A retrospective analysis of High-Dose Interleukin-2 HD IL-2 following Ipilimumab in metastatic melanomaReport as inadecuate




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Journal for ImmunoTherapy of Cancer

, 4:52

Clinical-Translational Cancer Immunotherapy

Abstract

BackgroundHigh dose interleukin-2 HD IL-2 can induce durable responses in a subset of patients leading to long-term survival. Immune checkpoint blockade ICB has demonstrated similarly durable responses in a larger proportion of patients. However, not all patients respond to immune checkpoint blockade and subsequent therapeutic options need to be explored.

MethodsThe PROCLAIM database was queried for patients with metastatic melanoma who had received HD IL-2 after treatment with ipilimumab or without prior ICB. Patient characteristics, toxicity and efficacy were analyzed.

ResultsA total of 52 metastatic melanoma patients were treated with high dose IL-2 after ipilimumab and 276 patients were treated with high dose IL-2 without prior ICB. The overall response rate in the prior ipilimumab group was 21 % as compared to 12 % in the group that had not received prior ipilimumab. The median overall survival, measured from the initiation of HD IL-2 therapy, was 19.3 months in the prior ipilimumab group and 19.4 months in the no prior ICB group. Toxicities observed on HD IL-2 were relatively equivalent between the groups although there were cases of CTLA4 antibody-induced colitis reported after HD IL-2 treatment and a CTLA4 antibody-induced colitis related death.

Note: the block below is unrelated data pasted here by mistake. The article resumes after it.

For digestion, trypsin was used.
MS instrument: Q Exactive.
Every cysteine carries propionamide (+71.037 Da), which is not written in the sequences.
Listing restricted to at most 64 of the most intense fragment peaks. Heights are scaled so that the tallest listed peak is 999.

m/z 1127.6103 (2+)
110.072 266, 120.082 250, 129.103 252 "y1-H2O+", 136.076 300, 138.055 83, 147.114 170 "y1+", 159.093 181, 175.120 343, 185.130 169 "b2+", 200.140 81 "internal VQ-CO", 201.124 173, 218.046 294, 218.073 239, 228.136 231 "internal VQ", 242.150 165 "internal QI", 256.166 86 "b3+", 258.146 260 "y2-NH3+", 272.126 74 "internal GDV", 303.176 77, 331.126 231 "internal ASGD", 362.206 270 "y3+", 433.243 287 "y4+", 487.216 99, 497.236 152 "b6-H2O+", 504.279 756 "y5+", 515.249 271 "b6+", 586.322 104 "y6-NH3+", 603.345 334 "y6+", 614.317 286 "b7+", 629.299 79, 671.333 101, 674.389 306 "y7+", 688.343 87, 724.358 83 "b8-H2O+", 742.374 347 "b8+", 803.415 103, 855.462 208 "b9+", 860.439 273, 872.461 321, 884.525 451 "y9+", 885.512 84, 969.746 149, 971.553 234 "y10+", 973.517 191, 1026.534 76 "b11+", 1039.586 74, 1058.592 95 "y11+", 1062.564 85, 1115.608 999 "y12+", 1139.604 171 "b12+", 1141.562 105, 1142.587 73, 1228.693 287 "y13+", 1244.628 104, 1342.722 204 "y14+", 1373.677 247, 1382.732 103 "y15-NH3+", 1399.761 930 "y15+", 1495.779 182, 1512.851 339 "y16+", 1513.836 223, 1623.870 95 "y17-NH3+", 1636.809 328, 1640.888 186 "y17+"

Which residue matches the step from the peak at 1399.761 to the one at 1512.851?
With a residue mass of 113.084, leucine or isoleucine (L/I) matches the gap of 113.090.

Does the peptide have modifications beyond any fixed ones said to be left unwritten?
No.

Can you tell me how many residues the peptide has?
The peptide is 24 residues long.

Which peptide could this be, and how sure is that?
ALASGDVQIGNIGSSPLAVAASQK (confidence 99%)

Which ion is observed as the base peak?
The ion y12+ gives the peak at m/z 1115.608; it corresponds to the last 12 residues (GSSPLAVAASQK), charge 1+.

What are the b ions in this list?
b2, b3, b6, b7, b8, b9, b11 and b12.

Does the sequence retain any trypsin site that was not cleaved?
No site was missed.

ConclusionIn this retrospective analysis HD IL-2 therapy displayed antitumor activity in melanoma patients who progressed following treatment with ipilimumab. Most HD IL-2 toxicity was not worsened by prior ipilimumab therapy except for one treatment related death from colitis. Care should be taken to avoid reactivation of CTLA4 antibody-induced colitis.

KeywordsMelanoma Interleukin-2 Immune Checkpoint blockade Ipilimumab Electronic supplementary materialThe online version of this article doi:10.1186-s40425-016-0155-8 contains supplementary material, which is available to authorized users.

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